15 Amazing TED Talks for Chemistry Geeks
Every day, we cause and are subject to a wide range of chemical reactions. From the combustion of fuel to power our cars to the microscopic chemical triggers allowing our bodies to function properly, chemistry is all around us. No one knows this better than a chemistry geek, those students and professionals, like chemists and engineers, who just can’t get enough education and experience on the subject. The following TED lectures are perfect for college students studying it or those with a passion for the field, no matter what level of geekdom they fall under. These talks provide an in-depth look at some cutting-edge research, like medical research, and very interesting phenomena in the chemical world.
- Peter Reinhart on Bread: Bread has been a staple food of people around the world for thousands of years, but how many of us really understand the chemistry and biology that go into creating this beloved baked good? In this talk, master breadmaker Peter Reinhart explains it all, giving listeners a new appreciation for the humble foodstuff.
- Kary Mullis’ next-gen cure for killer infections: Whether it’s because of overuse of antibiotics or just particularly virulent strains of a germ, there are a good number of drug resistant bacteria out there that can cause potentially deadly infections. Yet there may be a new way to battle these, a process which Nobel Prize-winning chemist Kary Mullis will share here.
- George Whitesides: A lab the size of a postage stamp: Some of the places most in need of labs to test for disease are too remote or poverty stricken to have these amenities. That’s where the genius of this small lab, showcased here by chemistry legend George Whitesides, comes into play.
- Rachel Pike: The science behind a climate headline: This short video will show you some of the amazing science going on behind the scenes when it comes to climate change research and development. Environmental scientists, biologists and chemists alike will enjoy learning about a key molecule that could play a big part in global warming and the effects of fuel emissions on the weather.
- Susan Shaw: The oil spill’s toxic trade-off: One solution to the BP spill in 2010 was to dump large amounts of a chemical dispersant into the water to help dissolve the oil. Yet, as you’ll discover in this lecture from marine toxicologist Susan Shaw, this may have just made matters worse.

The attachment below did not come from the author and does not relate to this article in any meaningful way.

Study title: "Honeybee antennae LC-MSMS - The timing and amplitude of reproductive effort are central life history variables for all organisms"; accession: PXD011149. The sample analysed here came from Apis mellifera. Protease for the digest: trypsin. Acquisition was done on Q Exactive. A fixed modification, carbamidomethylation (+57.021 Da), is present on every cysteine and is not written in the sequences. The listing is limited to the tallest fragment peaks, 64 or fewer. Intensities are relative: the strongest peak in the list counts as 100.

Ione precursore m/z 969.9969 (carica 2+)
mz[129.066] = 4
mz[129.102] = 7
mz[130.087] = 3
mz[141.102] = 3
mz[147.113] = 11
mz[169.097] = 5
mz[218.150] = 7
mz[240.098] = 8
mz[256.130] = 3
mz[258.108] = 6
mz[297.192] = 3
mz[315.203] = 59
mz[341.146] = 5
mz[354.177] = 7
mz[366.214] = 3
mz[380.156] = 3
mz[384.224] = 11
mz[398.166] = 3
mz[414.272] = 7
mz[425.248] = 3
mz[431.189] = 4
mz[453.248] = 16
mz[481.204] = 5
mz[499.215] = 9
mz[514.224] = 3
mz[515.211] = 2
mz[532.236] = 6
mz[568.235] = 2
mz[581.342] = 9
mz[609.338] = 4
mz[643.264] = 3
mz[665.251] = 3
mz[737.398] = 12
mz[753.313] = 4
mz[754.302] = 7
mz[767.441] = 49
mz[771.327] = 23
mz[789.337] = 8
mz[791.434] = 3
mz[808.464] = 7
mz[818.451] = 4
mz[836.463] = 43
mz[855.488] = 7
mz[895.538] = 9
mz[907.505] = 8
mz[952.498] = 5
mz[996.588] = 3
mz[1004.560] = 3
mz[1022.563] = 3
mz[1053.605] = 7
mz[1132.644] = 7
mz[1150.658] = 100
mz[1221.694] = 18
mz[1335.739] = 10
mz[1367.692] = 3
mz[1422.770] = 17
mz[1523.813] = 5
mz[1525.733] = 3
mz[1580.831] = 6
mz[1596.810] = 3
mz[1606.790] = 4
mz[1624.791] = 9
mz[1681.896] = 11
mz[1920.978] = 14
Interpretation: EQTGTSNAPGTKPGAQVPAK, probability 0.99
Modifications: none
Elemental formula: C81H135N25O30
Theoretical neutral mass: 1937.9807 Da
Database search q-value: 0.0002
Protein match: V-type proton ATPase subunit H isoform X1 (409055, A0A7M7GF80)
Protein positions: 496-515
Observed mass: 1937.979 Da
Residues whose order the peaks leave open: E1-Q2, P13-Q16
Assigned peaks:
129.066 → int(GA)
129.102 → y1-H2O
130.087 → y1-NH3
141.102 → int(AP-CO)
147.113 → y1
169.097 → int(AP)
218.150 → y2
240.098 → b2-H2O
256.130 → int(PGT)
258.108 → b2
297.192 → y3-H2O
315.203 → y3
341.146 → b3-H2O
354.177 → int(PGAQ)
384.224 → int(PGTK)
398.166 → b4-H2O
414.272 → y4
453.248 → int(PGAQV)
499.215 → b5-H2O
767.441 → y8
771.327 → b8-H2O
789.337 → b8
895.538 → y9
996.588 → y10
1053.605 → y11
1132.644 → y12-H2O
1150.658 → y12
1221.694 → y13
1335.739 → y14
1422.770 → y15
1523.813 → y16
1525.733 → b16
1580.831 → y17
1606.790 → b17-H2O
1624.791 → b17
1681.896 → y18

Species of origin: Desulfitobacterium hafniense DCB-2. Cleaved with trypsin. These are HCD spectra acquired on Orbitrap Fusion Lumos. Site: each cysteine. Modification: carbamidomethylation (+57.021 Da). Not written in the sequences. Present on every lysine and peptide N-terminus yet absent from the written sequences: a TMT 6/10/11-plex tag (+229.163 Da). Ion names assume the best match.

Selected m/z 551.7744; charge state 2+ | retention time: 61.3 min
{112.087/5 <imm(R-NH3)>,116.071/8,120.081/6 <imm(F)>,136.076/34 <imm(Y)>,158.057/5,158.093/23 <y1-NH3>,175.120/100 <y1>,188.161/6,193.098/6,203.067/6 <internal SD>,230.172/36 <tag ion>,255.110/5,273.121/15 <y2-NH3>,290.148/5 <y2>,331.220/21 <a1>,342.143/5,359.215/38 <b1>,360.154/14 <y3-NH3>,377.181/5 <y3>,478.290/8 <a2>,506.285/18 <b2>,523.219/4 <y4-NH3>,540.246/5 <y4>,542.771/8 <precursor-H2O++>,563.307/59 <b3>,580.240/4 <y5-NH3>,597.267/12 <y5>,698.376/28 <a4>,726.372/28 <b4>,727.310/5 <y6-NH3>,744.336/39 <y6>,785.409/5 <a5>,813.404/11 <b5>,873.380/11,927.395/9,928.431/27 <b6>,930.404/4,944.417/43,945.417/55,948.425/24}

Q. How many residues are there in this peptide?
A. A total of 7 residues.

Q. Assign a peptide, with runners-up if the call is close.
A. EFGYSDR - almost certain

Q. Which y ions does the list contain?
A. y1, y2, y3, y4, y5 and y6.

- George Whitesides: Toward a science of simplicity: Well-known chemist George Whitesides shares some deep thoughts on just what simplicity really is and how we can pursue it. Sometimes funny, sometime poignant, it’s a great watch for anyone interested in science.
- Dimitar Sasselov: How we found hundreds of potential Earth-like planets: You might not immediately think of astronomy when you think of chemistry, but there is some overlap between the two, as you’ll see in this talk. Sasselov shares the methods they used to hunt and find Earth-like planets and what their similar geochemistry may mean for extraterrestrial life.
- Bonnie Bassler on how bacteria “talk”: Bacteria don’t have mouths, so they can’t chat to one another as we can; a good thing, as it would be a pretty noisy world! But as you’ll learn from this lecture, they have other means of communication. Geeks will get a chance to better understand how chemicals play a big role in the biology of creatures big and small on our planet.
- Alan Russell on regenerating our bodies: Regenerative medicine may sound like science fiction, but it’s not as far off as you might think. Surgeon and chemical engineer Alan Russell shows how it’s possible and how some processes are already being done in medical research labs around the world.
- Craig Venter Unveils Synthetic Life: For thousands of years we’ve been trying to figure out just how to create life in the lab. It seems as though that goal may be close to being accomplished, as you’ll see in this talk. Craig Venter will explain how he and his research partners created a cell with the same chemistry and functioning DNA as a natural one.
- Rob Dunbar: Discovering ancient climates in oceans and ice: Chemistry can help us work toward a better future, but it can also help us to better understand our past. Through this talk, Rob Dunbar will share how he and his team are looking at the chemical and biological fingerprints left behind in ancient ice, and what these indicators can tell us about the future of earth’s climate.
- Heribert Watzke: The brain in your gut: Heribert Watzke studies all aspects of food, from its chemical makeup to how they make our brains react. Here, however, he discusses the impact of our digestive system on how we feel and the strange things it may make us do when it wants a particular type of nutrient or food.
- Rachel Armstrong: Architecture that repairs itself?: Why does architecture have to be inert? Why can’t it change and adapt to outside conditions? Rachel Armstrong asks these questions and others in this engaging talk that presents ideas on how the architecture of the future may just have a mind of its own.
- Frederick Balagadde: Bio-lab on a microchip: Learn how a tiny lab on a chip can make a huge difference in diagnosing and treating disease in sub-Saharan Africa from the inventor of the device Frederick Balagadde. The small chemical-based tests it can perform could save thousands of lives.
- Why can’t we grow new energy?: In this talk, you’ll get a chance to see some ideas on the potential of bioenergy and how engineers and chemists might be able to accelerate the process of natural fuel production to make synthetics on a large scale.